River Cooter

Pseudemys concinna (LeConte, 1830)

river cooter
River Cooter specimen in Gallatin County, Illinois. photo by C.A. Phillips
juvenile river cooter
Juvenile River Cooter, Gallatin Co., IL. photo by C.A. Phillips

Key Characteristics: Intricately patterned carapace; unpatterned or sparsely patterned plastron; no red head stripe; no dark smudges on plastral scutes.

Similar Species: Red-eared Slider. See Key to Adult Turtles of Illinois for help with identification.

Subspecies: Smith (1961) considered all Illinois populations to be hybrids between Pchieroglyphica (Holbrook, 1836) and Pfloridana hoyi (Agassiz, 1857). The current understanding is that there are only two valid subspecies; Eastern River Cooter, Pcconcinna and Coastal Plain Cooter, Pcfloridana (LeConte, 1830).  All Illinois populations are Eastern River Cooters.

Description: Large (up to 32 cm CL) turtle with striped head. Adult carapace olive to dark brown, patterned with yellow or orange lines or swirls, flared posteriorly, and without keel along the back. Male with elongate foreclaws and vent behind end of carapace.

Habitat: Backwaters and oxbow lakes of large rivers and reservoirs.

Natural History: Basks regularly, but wary and difficult to approach. Young are omnivorous, adults are chiefly herbivorous. Courting male swims with and above female, vibrating foreclaws in her face. Female digs nest in soil during late spring and lays up to 20 ellipsoidal eggs (ca. 35 x 25 mm), usually more than once annually. Hatchlings emerge August-September, or overwinter in nest.

Distribution Notes: The Jersey County records are two DOR specimens observed in 1981, but no museum specimens are extant.  It is doubtful that the species occurs that far north in the Mississippi River. Populations persist along lower Wabash and Ohio rivers.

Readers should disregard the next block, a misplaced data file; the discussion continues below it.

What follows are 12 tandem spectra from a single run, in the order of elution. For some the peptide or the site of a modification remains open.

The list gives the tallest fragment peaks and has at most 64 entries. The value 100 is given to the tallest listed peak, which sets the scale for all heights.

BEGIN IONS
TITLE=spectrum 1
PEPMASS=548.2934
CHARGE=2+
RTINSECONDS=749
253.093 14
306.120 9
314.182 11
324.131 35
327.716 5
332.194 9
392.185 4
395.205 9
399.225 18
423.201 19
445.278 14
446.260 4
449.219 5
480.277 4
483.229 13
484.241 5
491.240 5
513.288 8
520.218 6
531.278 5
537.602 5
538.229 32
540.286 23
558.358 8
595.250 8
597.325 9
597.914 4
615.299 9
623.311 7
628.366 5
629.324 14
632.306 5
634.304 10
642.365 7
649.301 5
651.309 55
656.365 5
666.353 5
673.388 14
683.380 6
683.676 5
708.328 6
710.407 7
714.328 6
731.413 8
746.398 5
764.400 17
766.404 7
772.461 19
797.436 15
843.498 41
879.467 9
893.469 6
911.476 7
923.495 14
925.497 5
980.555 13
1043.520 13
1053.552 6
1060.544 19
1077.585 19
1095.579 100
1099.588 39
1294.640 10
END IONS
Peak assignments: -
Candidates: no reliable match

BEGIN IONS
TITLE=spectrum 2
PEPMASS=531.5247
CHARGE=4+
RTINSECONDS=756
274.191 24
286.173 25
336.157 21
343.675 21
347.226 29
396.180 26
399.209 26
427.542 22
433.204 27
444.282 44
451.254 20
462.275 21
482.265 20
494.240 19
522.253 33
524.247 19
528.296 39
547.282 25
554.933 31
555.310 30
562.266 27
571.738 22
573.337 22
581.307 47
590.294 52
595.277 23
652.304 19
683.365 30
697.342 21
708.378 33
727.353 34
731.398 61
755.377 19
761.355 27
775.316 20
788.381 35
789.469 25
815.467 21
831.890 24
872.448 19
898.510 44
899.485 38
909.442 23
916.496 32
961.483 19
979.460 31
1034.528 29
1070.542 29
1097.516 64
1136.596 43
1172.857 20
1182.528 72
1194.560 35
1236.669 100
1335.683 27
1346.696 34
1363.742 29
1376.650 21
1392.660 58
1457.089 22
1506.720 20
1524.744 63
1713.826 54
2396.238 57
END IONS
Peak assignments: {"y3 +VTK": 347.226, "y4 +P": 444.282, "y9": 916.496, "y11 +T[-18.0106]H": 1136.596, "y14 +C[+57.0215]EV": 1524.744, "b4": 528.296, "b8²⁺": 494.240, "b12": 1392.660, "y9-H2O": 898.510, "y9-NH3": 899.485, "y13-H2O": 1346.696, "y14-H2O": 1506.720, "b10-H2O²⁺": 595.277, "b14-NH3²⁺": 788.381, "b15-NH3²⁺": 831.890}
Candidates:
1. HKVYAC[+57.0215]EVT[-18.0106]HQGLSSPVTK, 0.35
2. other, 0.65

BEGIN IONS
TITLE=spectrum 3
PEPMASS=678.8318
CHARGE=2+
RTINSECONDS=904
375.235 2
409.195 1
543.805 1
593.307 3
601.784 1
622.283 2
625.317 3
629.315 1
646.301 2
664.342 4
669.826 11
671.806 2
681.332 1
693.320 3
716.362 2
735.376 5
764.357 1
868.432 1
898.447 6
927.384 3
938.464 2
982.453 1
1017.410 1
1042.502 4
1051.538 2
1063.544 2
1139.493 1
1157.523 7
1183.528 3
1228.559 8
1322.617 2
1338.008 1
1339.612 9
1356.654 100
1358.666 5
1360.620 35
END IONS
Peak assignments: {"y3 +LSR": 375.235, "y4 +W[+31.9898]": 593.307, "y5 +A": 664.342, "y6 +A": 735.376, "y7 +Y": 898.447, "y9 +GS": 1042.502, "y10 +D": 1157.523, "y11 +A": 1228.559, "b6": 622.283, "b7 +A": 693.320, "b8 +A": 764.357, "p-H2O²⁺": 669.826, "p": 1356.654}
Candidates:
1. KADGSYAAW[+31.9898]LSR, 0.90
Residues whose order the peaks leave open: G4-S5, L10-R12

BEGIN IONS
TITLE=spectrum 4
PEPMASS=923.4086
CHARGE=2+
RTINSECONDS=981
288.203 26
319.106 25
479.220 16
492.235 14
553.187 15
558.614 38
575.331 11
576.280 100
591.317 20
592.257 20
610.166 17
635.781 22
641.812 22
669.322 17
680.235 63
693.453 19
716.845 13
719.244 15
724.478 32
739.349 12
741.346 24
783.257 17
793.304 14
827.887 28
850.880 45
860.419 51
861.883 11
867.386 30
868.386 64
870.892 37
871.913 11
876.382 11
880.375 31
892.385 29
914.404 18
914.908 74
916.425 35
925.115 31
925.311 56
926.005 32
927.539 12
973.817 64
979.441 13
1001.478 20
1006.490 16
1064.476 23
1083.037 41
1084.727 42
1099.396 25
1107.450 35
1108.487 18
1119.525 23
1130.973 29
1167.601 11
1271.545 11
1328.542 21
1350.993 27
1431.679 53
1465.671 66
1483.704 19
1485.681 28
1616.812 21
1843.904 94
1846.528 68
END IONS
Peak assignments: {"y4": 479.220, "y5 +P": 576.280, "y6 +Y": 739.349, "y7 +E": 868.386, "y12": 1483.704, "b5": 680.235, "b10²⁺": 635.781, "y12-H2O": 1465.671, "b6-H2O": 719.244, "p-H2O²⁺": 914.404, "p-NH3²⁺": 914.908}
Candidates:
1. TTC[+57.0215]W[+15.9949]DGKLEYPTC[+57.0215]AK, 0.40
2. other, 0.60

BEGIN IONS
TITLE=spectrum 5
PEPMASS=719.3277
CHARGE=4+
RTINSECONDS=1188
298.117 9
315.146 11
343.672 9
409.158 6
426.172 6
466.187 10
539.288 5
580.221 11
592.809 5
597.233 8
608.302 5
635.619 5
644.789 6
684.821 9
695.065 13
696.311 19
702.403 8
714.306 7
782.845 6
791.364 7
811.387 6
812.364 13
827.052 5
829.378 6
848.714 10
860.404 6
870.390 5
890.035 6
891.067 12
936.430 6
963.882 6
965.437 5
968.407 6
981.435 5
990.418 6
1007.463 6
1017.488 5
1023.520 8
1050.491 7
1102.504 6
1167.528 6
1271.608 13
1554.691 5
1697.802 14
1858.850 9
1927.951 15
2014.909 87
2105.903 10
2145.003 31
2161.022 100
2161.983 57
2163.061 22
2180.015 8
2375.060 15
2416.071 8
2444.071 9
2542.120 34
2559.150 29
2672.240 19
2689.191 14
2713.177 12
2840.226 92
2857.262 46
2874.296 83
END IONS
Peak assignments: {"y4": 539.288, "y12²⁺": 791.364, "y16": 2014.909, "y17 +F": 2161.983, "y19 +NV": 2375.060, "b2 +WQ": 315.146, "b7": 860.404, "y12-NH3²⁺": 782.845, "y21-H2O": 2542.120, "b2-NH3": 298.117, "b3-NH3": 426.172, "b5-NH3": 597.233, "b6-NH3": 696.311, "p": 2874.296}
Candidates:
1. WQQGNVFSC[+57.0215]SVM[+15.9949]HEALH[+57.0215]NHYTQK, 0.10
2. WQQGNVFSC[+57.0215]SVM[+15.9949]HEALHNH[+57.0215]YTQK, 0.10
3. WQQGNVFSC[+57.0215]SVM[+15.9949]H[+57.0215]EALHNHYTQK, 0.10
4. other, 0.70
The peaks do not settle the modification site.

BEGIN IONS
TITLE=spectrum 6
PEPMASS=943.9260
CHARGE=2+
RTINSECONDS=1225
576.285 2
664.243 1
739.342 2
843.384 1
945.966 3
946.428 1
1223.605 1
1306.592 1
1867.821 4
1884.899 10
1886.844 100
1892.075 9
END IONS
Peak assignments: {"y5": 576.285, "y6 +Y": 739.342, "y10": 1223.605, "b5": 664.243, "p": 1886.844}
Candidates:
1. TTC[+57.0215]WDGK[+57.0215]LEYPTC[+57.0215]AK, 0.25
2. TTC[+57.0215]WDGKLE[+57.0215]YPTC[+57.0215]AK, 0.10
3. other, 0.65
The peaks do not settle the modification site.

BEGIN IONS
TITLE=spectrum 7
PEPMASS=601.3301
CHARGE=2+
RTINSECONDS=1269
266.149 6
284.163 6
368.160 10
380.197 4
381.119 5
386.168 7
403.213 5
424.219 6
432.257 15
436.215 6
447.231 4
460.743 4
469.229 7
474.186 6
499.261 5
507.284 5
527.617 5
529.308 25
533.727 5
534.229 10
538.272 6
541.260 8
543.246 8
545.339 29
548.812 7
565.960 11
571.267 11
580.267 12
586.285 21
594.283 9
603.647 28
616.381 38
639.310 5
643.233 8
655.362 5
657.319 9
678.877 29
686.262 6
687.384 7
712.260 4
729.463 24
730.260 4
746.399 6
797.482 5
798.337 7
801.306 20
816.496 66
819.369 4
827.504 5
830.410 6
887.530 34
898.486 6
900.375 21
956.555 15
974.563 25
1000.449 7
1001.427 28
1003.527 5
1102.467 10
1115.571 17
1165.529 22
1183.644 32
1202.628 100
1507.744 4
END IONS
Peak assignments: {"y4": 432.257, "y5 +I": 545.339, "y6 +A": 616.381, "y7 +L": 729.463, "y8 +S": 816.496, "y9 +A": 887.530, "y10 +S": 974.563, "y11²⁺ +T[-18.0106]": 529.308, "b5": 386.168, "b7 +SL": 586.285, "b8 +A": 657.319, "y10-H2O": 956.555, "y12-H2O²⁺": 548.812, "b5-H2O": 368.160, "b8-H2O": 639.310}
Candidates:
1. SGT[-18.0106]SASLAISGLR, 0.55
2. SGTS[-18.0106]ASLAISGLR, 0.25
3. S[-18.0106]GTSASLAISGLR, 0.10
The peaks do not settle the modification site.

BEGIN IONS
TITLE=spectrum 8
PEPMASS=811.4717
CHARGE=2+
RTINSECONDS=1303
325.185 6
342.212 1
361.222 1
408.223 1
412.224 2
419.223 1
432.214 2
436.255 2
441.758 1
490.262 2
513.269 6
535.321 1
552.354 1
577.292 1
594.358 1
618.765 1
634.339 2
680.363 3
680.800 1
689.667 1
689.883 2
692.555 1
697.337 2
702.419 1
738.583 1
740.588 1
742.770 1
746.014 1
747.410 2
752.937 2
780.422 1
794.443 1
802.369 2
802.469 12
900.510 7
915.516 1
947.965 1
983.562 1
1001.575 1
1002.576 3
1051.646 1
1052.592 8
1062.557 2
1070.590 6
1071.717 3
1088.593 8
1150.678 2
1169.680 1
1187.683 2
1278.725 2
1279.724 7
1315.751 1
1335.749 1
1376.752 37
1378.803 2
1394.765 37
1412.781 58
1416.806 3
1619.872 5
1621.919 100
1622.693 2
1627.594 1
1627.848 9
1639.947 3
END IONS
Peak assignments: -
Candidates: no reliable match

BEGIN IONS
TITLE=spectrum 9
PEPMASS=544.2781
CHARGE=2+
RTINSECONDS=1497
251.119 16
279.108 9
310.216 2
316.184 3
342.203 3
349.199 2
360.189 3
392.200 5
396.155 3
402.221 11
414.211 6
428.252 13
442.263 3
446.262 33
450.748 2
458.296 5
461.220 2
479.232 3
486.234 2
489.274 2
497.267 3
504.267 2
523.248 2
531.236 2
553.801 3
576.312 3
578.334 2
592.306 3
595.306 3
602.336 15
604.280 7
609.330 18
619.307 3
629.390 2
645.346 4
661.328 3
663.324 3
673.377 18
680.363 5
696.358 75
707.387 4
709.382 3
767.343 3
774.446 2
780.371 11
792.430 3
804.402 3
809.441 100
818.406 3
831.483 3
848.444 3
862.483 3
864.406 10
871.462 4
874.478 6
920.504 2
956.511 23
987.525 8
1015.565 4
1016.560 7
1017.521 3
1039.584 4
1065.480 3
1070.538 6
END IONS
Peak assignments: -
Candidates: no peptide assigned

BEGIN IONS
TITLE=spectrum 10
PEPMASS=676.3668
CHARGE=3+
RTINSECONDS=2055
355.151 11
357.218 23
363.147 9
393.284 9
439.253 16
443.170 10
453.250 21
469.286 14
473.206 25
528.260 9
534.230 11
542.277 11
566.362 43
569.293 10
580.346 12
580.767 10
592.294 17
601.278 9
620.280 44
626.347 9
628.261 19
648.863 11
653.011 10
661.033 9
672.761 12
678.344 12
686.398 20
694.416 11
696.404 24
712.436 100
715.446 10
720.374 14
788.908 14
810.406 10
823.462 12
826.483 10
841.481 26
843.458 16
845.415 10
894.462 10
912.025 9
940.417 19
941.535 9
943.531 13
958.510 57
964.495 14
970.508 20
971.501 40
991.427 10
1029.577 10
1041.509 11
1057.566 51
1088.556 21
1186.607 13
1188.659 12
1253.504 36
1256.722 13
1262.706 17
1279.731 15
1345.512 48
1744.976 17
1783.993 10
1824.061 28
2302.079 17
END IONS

Status: State endangered. Threats include pollution, drainage of backwaters, and flood control projects that isolate backwaters from rivers.

Etymology: Pseudemys– pseudos (Greek) meaning lie; emys (Greek) for ‘freshwater tortoise’; concinna – concinnus (Latin) meaning well-arranged, skillfully joined.

Original Description: LeConte, J. 1830. Description of North American tortoises. Annals of the Lyceum of Natural History of New York.

Type Specimen: Not designated, but there are several specimens in the MNHN that were donated by LeConte and may be part of his type specimens.

Type Locality: “inhabits rivers of Georgia and Carolina, where the beds are rocky.  I have never seen them below Augusta on the Savannah, or Columbia on the Conagree”.  Restricted to the vicinity of Columbia, South Carolina by Schmidt (1953).

Original Name: Testudo concinna LeConte, 1830

Nomenclatural History: Smith’s treatment of this species’ nomenclature is discussed above.  Davis & Rice (1883. List of Batrachia and Reptilia of Illinois. Bulletin of the Chicago Academy of Sciences. vol. 1, no. 3) used the name Pseudemys hieroglyphica in their Illinois list. Several other names have been applied to this species in Illinois including Chrysemys hieroglyphicaChrysemys concinna, and Pseudemys labyrinthica.